ISA Stories of Famous Case

Thirty-six years after refrigerator attack in Jerusalem killed 14, Shin Bet tells how terrorist behind it was caught – and freed.

Gil Ronen , | updated: 11:40

Ibrahim Jabara.
Ibrahim Jabara.
ISA website

Thirty-six years ago, on July 4, 1976, an explosive charge planted inside a refrigerator killed 14 and wounded 62 in the heart of Jerusalem. 

On its website, the Israel Security Agency (ISA, or Shin Bet) tells how it caught the man who planned the attack, Ahmad Ibrahim Jabara, in 1976. Jabara was released in 2003 as part of a goodwill gesture toward Jordan.
Initial questioning of eyewitnesses provided a description of the vehicle that was used to transport the refrigerator to the place where it was detonated – a Volkswagen van with Shechem license plates – but not the license plate number. There were two people in the van: a driver and a porter who carted the refrigerator to the spot near Zion Square where he left it, and where it exploded some minutes later..
The best witnesses the ISA located were a Jewish driver who drove behind the van for some time and an 11-year-old boy. Both underwent hypnosis to try and help them recollect the license plate number, but to no avail.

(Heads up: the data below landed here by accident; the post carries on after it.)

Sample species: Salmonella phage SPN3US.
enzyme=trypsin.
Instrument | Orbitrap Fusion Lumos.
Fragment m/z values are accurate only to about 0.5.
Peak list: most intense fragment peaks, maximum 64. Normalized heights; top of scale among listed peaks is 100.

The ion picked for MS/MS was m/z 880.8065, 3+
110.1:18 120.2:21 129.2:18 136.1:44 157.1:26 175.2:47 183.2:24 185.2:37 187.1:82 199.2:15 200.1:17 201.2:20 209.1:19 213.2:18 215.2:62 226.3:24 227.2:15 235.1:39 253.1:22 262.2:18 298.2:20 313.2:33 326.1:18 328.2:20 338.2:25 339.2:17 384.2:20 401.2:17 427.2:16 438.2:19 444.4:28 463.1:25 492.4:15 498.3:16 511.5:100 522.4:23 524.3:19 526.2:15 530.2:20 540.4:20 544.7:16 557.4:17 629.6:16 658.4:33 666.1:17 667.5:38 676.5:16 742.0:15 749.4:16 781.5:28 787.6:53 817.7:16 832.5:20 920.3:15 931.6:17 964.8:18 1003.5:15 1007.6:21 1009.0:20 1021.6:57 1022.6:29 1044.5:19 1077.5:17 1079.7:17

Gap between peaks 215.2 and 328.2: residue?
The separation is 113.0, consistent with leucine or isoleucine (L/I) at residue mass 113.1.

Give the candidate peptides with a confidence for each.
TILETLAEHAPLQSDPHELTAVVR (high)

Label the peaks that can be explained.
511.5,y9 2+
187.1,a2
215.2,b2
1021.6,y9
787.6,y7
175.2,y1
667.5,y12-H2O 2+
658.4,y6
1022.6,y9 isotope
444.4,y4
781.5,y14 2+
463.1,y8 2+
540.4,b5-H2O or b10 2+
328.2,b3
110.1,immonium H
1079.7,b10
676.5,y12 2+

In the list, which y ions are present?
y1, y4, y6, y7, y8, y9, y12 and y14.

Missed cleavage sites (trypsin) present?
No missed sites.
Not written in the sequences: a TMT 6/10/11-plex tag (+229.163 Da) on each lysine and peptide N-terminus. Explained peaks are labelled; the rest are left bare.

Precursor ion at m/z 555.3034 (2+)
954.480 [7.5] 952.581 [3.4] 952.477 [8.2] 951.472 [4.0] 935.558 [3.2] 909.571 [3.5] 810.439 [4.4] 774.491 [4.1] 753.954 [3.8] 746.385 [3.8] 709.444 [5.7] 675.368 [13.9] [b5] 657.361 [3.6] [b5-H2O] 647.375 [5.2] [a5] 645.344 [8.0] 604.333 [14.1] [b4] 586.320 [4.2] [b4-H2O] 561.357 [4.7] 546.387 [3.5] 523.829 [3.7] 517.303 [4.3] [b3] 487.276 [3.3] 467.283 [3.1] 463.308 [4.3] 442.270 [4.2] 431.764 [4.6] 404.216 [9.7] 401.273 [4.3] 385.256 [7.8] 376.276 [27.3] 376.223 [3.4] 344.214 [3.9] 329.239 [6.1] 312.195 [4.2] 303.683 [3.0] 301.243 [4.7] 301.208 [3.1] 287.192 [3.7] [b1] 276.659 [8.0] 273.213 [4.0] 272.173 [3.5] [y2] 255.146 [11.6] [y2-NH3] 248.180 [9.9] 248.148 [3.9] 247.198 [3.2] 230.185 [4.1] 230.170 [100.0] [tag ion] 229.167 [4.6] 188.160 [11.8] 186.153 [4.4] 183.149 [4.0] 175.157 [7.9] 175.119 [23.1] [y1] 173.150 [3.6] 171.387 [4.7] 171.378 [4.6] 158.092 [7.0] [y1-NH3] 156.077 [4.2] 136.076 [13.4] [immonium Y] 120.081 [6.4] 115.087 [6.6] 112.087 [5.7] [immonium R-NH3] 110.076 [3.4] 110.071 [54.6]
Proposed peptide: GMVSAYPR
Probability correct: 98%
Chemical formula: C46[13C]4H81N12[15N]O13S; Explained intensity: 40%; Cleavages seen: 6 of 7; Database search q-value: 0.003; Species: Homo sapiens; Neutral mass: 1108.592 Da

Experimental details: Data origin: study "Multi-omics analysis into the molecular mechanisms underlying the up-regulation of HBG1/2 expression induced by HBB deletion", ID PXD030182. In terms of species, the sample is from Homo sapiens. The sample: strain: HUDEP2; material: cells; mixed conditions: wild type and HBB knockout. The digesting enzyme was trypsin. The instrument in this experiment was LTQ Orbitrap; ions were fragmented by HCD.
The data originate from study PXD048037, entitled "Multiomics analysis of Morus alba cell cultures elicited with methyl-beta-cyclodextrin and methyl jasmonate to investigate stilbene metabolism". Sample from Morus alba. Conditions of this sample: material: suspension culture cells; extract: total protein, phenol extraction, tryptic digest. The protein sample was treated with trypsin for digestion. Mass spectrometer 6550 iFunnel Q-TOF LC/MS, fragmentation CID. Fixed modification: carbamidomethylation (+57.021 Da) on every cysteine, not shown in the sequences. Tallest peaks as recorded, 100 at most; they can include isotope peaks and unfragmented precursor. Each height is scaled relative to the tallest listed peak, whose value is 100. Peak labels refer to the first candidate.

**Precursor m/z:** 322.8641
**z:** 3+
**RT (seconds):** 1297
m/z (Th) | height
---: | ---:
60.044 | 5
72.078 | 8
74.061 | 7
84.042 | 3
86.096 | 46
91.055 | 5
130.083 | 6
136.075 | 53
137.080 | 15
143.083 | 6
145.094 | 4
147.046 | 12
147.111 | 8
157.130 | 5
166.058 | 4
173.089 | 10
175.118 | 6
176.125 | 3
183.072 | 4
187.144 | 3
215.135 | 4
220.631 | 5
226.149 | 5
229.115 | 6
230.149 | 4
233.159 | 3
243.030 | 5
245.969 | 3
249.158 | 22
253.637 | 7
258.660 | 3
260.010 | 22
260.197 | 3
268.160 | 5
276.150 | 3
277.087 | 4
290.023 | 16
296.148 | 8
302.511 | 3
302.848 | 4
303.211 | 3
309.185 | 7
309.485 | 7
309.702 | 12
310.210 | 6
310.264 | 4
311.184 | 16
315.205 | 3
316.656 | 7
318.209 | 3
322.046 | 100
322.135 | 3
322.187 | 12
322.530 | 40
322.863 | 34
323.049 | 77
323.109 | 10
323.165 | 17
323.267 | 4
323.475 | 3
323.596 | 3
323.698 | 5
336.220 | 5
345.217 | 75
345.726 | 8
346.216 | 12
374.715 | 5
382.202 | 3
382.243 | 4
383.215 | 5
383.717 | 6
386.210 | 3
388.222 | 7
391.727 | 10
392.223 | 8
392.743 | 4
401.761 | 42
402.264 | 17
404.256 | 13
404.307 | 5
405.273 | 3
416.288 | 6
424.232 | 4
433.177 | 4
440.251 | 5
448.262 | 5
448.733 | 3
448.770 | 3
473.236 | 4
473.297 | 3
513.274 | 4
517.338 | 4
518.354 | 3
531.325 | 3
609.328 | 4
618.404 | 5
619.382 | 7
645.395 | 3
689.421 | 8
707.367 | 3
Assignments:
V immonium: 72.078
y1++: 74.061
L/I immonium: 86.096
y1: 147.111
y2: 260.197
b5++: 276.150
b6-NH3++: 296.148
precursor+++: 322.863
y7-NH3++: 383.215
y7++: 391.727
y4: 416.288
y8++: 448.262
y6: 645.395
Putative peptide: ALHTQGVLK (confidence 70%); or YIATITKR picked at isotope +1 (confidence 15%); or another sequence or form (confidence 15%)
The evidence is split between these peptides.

A sketch of the suspects was prepared and hundreds of people who bore any kind of resemblance to it were arrested. Employers whose Arab workers did not show up for work on the date after the explosion were questioned, but also to no avail. All 100 owners of Volkswagen vans in Shechem were summoned for questioning but none were deemed to be suspects.
The first break in the case came unexpectedly eight months later. A policeman spotted a suspicious looking car parked at the side of the road between Silwan and the Old City. When the driver opened the trunk – the vehicle turned out to be a car bomb, complete with an explosive charge and a gas balloon.
The driver was arrested and under interrogation provided the names of eight people, who were all arrested. One of them, a hotel waiter, confessed to being part of the terror squad and told the investigators something that they hadn’t asked about. He said that he had recently been in Amman, Jordan, and that while he was getting his hair cut, the barber pointed at a Pontiac that rolled by and said: “This is the refrigerator hero.” He also said that the man was from the village of Turmus Aya in Samaria.
Three months later, a Fatah cell was arrested near Tulkarm. The arrest led to the exposure and arrest of two more terror cells. In their interrogations, these suspects told of Ahmed Ibrahim Jabara, aka Abu Sukar, an Arab-American from Turmus Aya who recruited them and who serves as a liaison to the Fatah headquarters in Syria. In September 1976 Jabara entered Israel and was caught.
He eventually confessed to his part in the planning and execution of the refrigerator massacre. His partner was Bassem Tabila of Shechem. Tabila fled to Jordan before he could be arrested.
Jabara was put on trial in June 1977 and sentenced to life imprisonment plus 30 years’ confinement.
He was released in June 2003 after 27 years in jail, as part of an Israeli “good faith” gesture before the Aqaba Summit with King Hussein of Jordan. PLO head Yasser Arafat named him an advisor on prisoners’ affairs.